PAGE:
Burning of Columbia | Palmetto Special

The host ties the reenactment together at various intervals in the story in various spots around Columbia that are particularly associated with Sherman's invasion, such as the area across the Congaree River where Mayor Goodwyn surrendered the city to General Sherman; the ruins of Millwood, Wade Hampton's old home on the eastern side of Columbia, and the former home of Emma LeConte on the University of South Carolina Campus.

REENACTMENT: Emma LeConte was a precocious seventeen-year-old girl when Sherman occupied the city. Her father was a professor at the South Carolina College (now the University of South Carolina). She kept a diary for several months chronicling the approach, occupation and burning of the city of Columbia by General Sherman's troops. The reenactment is based on excerpts from her diary.

BACKGROUND: The Union victories at Vicksburg and Gettysburg introduced the final phase of the Civil War. In March 1864, Grant assumed General Command of the Union Armies. He took personal command of the Army of the Potomac and began to move slowly, but relentlessly, against Lee's smaller army At the same time, General William T. Sherman moved south and east from Chattanooga, Tennessee into Georgia. On September 2, 1864 Atlanta burned.

After leaving Atlanta in ruins, Sherman's march through Georgia to the sea further fragmented the South, which had already been split vertically by Union victr:ries in the river valleys of the West. Sherman pursued a policy of destroying factories, warehouses, bridges, railroads and anything else that might contribute to the Confederate cause while his troops "lived off the land." Sherman's Army spent the Christmas holidays in Savannah By January 1865, rumors of impending doom for Columbia were circulating in the capital city. There were questions as to whether Columbia or Charleston would be his major target.

In early January 1865, Sherman received Grant's approval of his plans to occupy Columbia. In all, approximately 58,000 men began to march from Savannah to Columbia. There was confusion among the Confederates as to his route, but by the first of February it was clear that Columbia was the projected target. He approached the city from Savannah in two flanks The town of Barnwell was burned as was part of Orangeburg and Winnsboro.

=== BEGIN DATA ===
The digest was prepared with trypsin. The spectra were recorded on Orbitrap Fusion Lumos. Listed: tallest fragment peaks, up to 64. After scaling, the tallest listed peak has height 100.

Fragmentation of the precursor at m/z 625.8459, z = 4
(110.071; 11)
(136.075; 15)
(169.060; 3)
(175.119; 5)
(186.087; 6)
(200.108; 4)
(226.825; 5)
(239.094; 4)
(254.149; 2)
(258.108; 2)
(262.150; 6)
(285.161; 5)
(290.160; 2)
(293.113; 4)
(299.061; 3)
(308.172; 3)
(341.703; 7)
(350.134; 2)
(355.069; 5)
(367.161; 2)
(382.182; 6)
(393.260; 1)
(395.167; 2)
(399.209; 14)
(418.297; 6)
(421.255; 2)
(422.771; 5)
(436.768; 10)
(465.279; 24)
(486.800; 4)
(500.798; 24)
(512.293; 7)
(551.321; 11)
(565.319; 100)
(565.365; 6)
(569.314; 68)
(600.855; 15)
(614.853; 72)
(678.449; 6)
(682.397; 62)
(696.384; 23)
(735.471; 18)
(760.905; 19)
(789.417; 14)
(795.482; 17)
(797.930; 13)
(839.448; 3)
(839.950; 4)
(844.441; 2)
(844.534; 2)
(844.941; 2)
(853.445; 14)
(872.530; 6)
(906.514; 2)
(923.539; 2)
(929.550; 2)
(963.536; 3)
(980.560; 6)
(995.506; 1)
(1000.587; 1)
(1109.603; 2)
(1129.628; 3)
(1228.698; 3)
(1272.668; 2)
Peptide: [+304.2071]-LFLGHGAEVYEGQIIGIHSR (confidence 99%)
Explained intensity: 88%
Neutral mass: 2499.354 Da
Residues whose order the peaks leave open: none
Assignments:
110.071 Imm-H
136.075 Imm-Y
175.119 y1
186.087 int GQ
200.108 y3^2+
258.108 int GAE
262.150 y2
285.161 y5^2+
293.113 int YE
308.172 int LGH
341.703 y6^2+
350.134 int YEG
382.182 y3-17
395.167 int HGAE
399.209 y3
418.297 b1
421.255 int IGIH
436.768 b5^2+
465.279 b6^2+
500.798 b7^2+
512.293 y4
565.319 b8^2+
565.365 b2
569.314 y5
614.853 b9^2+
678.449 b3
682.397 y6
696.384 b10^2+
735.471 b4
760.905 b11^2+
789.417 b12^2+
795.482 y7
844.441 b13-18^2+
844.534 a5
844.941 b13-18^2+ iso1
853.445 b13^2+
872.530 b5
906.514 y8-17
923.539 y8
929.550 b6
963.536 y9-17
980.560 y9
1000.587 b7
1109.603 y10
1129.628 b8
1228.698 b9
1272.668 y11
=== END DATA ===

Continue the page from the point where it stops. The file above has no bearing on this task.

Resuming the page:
There were skirmishes at Blackville, Williston and Aiken. Hatred for South Carolina as the leader in secession caused even more general burning and plundering than in Georgia. By the night of February 15, only fifteen days after the invasion of South Carolina had begun in earnest, the Union Army was within about four miles of Columbia. On February 16, Sherman issued Special Field Order No. 26 giving instructions for the occupation of Columbia. For all practical purposes, the war was over and had been so for many months. The South was devastated. The Confederate forces in South Carolina were no match for Sherman's troops.

Upon his approach, Columbia's Mayor Goodwyn surrendered the city. Many of the city's inhabitants and most of the military had fled days earlier. Many federal troops ran rampant, drunk and uncontrolled while others tried to maintain order. Panic and confusion, however, reigned. Bales of cotton, intended to be removed from the city, were left in the streets by the fleeing Confederates. By the early morning hours of February 17, much of the city was in flames The fire raged in Columbia for five hours, accompanied by a riot that had built steadily in confusion and intensity so that most control was lost over the city. By Friday morning, February 18, 1865, over one third of the city lay in black, burnt ruins.

There has been much written about the burning of the city of Columbia, and who in fact was actually responsible for the conflagration. There are those who contend that hasty and unwise decisions by General Hampton, et al, left the city in a r.ulnerable position for Sherman's entry, while others support the view that General Sherman entered the city with the intention of destroying it or at least with the knowledge that his troops harbored strong feelings against South Carolina and Columbia and that he made little or no effort to control them once they arrived, thus allowing the city to burn.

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